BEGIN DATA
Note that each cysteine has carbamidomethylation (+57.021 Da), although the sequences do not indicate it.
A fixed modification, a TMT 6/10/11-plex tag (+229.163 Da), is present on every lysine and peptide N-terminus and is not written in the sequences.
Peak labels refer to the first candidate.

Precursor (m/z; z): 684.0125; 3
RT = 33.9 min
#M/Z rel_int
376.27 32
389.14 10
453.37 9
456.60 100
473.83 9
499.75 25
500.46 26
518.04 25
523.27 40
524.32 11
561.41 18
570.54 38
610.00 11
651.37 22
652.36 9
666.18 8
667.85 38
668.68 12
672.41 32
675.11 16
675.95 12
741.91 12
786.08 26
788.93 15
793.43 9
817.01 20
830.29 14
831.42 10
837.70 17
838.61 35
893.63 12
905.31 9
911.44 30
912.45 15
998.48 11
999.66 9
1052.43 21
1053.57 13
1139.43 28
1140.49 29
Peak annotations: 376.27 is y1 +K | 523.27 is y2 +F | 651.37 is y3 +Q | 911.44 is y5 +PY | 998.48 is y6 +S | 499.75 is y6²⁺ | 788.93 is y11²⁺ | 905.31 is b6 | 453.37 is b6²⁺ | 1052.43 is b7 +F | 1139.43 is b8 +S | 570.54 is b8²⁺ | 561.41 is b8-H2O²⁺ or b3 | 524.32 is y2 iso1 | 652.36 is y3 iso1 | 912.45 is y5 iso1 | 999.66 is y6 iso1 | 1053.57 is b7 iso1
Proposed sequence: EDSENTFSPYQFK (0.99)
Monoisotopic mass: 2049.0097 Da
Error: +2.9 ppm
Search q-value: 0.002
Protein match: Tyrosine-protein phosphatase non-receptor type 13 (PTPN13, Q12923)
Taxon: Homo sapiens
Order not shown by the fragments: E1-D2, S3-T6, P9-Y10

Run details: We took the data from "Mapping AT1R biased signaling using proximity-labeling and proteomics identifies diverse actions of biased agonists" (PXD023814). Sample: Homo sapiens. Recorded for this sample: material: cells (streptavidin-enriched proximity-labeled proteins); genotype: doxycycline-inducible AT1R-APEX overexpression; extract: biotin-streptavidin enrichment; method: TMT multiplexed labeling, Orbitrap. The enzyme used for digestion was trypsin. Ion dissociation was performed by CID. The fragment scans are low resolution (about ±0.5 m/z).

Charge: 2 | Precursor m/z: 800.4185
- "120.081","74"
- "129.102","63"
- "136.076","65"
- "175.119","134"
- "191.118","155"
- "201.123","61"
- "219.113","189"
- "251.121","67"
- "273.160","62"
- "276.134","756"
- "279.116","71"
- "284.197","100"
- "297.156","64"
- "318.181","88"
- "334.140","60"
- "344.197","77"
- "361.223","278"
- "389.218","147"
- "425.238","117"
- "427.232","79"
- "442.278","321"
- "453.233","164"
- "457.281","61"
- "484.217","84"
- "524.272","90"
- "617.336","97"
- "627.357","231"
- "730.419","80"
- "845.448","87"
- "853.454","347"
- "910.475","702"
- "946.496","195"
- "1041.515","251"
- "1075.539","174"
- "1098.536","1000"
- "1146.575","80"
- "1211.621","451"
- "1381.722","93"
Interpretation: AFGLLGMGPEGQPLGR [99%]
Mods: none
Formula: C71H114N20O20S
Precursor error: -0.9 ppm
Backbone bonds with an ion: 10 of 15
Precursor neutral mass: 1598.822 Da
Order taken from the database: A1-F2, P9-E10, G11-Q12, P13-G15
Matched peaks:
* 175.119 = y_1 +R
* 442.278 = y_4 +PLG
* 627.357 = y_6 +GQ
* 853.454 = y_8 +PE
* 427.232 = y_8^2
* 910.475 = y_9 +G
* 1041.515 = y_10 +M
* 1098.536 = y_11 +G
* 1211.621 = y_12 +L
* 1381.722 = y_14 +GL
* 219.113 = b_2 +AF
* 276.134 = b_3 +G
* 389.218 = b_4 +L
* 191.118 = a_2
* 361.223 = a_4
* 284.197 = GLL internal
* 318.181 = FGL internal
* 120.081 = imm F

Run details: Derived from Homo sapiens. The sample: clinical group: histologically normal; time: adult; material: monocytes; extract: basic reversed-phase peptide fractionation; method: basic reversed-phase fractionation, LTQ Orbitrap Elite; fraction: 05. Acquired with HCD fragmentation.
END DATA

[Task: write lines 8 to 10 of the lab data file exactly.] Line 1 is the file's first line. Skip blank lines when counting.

389.14 10
453.37 9
456.60 100